Black and White Budget, No. 23, Vol. II, March 17th 1900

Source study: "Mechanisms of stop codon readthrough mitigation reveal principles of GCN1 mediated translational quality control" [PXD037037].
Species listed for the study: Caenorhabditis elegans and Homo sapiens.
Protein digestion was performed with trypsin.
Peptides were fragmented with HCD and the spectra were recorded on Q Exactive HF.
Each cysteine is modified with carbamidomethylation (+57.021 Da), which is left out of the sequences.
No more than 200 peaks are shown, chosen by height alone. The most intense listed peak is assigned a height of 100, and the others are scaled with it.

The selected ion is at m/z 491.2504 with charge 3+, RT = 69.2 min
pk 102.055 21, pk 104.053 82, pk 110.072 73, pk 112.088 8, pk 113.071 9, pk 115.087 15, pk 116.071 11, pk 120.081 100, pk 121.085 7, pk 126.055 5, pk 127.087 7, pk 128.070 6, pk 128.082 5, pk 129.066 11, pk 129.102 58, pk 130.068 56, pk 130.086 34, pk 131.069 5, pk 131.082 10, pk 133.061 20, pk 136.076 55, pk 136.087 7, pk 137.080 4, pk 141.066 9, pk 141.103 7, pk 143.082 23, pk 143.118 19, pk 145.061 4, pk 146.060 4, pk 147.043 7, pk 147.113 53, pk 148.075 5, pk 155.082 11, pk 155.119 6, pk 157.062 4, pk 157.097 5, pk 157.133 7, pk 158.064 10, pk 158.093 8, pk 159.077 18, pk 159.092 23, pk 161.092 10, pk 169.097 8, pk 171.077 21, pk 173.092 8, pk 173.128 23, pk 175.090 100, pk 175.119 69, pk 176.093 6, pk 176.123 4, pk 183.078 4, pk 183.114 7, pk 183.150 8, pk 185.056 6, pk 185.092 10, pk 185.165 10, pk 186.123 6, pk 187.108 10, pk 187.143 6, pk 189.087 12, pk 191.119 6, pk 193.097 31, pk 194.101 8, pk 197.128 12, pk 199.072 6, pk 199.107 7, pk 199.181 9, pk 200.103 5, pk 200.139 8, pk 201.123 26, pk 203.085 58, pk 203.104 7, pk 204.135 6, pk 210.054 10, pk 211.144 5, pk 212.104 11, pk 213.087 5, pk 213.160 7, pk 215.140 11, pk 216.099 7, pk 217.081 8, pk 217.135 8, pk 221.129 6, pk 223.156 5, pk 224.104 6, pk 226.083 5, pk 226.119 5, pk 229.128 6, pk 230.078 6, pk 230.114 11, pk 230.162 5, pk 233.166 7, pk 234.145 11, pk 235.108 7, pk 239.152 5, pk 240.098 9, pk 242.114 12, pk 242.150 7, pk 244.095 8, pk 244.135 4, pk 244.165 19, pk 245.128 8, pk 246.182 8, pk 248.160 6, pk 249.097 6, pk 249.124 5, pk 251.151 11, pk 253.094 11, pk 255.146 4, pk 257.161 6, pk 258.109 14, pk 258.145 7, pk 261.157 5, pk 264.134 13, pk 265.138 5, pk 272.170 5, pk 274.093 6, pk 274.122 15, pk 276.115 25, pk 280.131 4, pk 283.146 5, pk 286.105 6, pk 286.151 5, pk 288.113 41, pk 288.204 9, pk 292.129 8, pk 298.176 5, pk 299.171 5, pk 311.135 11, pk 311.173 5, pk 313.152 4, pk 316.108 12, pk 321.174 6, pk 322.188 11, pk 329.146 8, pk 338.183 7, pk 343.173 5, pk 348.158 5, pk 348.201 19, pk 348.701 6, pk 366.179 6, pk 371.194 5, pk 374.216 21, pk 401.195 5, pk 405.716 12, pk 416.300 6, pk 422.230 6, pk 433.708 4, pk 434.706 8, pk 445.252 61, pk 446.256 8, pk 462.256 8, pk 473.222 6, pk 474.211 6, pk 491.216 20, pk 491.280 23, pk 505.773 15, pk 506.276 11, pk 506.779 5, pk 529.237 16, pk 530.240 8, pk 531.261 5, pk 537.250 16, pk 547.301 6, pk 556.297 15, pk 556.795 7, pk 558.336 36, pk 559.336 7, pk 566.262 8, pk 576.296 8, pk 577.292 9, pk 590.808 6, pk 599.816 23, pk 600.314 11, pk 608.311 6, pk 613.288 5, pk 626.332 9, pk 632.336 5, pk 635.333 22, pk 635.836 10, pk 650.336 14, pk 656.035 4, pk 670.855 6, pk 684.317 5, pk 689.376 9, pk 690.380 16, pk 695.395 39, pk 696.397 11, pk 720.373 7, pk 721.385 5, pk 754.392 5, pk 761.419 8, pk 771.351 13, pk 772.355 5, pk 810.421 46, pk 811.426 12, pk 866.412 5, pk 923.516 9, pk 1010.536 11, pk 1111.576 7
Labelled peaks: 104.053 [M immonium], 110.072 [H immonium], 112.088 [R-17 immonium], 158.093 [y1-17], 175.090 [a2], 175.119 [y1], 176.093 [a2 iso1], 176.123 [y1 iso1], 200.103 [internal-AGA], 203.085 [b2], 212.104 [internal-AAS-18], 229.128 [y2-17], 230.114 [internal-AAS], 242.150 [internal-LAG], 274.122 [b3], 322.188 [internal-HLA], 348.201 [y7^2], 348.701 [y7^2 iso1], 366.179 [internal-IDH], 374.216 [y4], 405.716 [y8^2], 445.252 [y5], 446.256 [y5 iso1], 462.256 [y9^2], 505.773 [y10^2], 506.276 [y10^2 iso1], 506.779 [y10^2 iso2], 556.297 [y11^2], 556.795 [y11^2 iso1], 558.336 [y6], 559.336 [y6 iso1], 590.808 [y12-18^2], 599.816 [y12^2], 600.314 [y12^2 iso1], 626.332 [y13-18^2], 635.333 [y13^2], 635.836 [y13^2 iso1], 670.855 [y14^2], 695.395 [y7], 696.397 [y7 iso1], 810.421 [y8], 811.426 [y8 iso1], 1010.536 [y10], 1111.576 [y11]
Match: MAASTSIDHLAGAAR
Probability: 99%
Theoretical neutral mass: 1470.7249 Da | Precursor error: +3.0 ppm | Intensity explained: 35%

0 BLACK AND WHITE BUDGE7 March 17, 190a General taG a c r elias given the 2nd Royal Berk-shires anew name. “It did look grand in the dark,” writes one of them describing a night attack. “There was the hill, and there were three tiers of fire from the enemy but being close under the hill our loss was nil. Our Major gave the command ‘fix bayonets,’ and they went home with such a click that the Boers couldn’t stick it. Our boys got that hill, and it has,been named after the Major who was first up,‘ M cCrackan’s Mill.’ The General, who witnessed our work, gave us a good name, and called us the ‘Iron Chests,’ which name we will keep for that day in place of 1 Green Tigers,’ which was our former name.” British residents in Buenos Ayres have not been behind their brethren allover the world in rallying to the assistance of the Empire in the pre­sent war. The organisation of a corps of British volunteers from that coun­try was undertaken by Mr. Henry Somerwell, known locally Senoras Enrique Somerwell, an ex-officer in the British Army who has been for five years a resident in Villaguay. A hundred and fifty men offered them­selves, and of these about twenty of the most efficient were chosen, among them being Mr. John Wood, who fought at Tei-el-Kebir. The ss. Mab, which was chartered to carry the volunteers to the Cape, set sail on January 17th. Well done, Buenos Ayres ! A good deal of difference of opinion seems to exist as to the humanity and the reverse of the Boers. Probably the true view is the common-sense one which comes from a Grenadier at Modder River. “You asi< me what I think of the Boers,” he writes. “Well, 1 must say that for artfulness they will take some beating. We call them cowards because they won’t outcome and fight us in the open, but when we come to think of it we cannot blame them. For though they are good shots they are not regular soldiers, and they have no discipline whatever. There are some cowards among them, the same as there are among most other nations. 1 mean those who fire under the white (lag.” Some good, some bad, that must bethe verdict. Both qualities show more in individual acts than in our army, because the units are more independent. Scoundrels and cowards are, therefore, in abetter position to show their character than in a more disciplined army. In* our description of Mr. J. Walter W allis’s collection of pipes last week we should have said that the photo­graphing was due to him and the printing of the pamphlets and photo -mounts to Mr. Foote. Mr. Wallis has already twice the number of pipes in the heap which were there represented 10,000. The generous donor would like those who have friends at the front who would care for pipes to send their addresses to him at 47, Loughborough Park, Brix- ton, S.W .He also wishes us to express his thanks to a number of our readers who have responded to his request. He finds it impossible to acknowledge separately all the parcels of pipes he has received. “The men are splendid,” wrote General Buller in one of his dispatches. When one reads the letters from Tommies who took part in that desperate struggle tc reach Ladysmith, and sees how calmiy and confidently they met reverse after reverse, o.ie appreciates the meaning of the phrase. After Spion Kop a Bandsman in the Royal Welsh Fusiliers says :“The position was no use owing thereto being no water, and the troops had to retire to their old positions with heavy losses. But we are sure of success. Before another month is out Ladysmith will be relieved.” Another writer after the third attempt to breakthrough the Boer lines :“We are going to attack them again shortly, and the men are all in the best of spirits and anxious to get at them again, and this time 1 am sure we will relieve Ladysm ith.” And they did !Who can wonder that a General, of whom such stories as the follow­ing are told, is popular with the Tommies ?One day when Lord Roberts was driving along the quay at Dublin, he saw a private in the Fusiliers who had been indiscreet and indiscriminate in quenching his thirst and was in consequence un­able to keep 011 the pavement, but rather showed a tendency to get under the wheels of the passing cars. ‘‘Bobs” was equal to the occasion :he stopped and hauled the Tommy 011 to the vacant seat in his car, saying,“ Y ou’ll be safer there than on the pavement.” So the General conveyed the private to the barracks. And the latter did not aftercare that what punishment befell him. Here is another storv (fromM. A .P.) of the popular hero of the hour. Just before Lord Roberts left for South Africa, a friend met him in Sackville Street, and said :“So you are once more going to take the field?” There was a twinkle in the deep-set eyes of Lord Roberts as, with characteristic modesty, he replied:“ I am only going to see what my boys are doing !”What “Bobs’ ”boys have been doing the whole world knows. The letters which have come to hand describing the fighting on Spion Kop show war in its most terrible aspect. “The kraal on the sum m it,” writes a trooper in Thorneycroft’s Mounted Infantry, was a butcher’s shop, men beinj blown to pieces before my eyes. One poor fellow who was covered' with blood begged tome shoot him to put him out of his misery. I could not stand it, and had togo away” A private in the Scottish Rifles sends the following description of the ghastly scene:—“ A shell,” he says, “slid over my back, took the inside out of one man, and went through another’s armand thigh. Another man had both his legs blown off, and the next man had one leg hanging only by the skin. They never murmured. I saw two of the Middlesex burning where the shells had set fire to their clothes.” Such horrors could be multiplied, but these quotations will serve to give an idea of the grim realities of war. I none of the Free State commandoes no less than ten languages are spoken. It looks as if the Austrian Emperor were right when he said that all the riff-raff of Europe was fighting against Britain in the present war. No such confusion of tongues since Babel 1 “regular simply Mr. Henry Somerwell, who organised the volunteer corps at Buenos Ayres and leave him.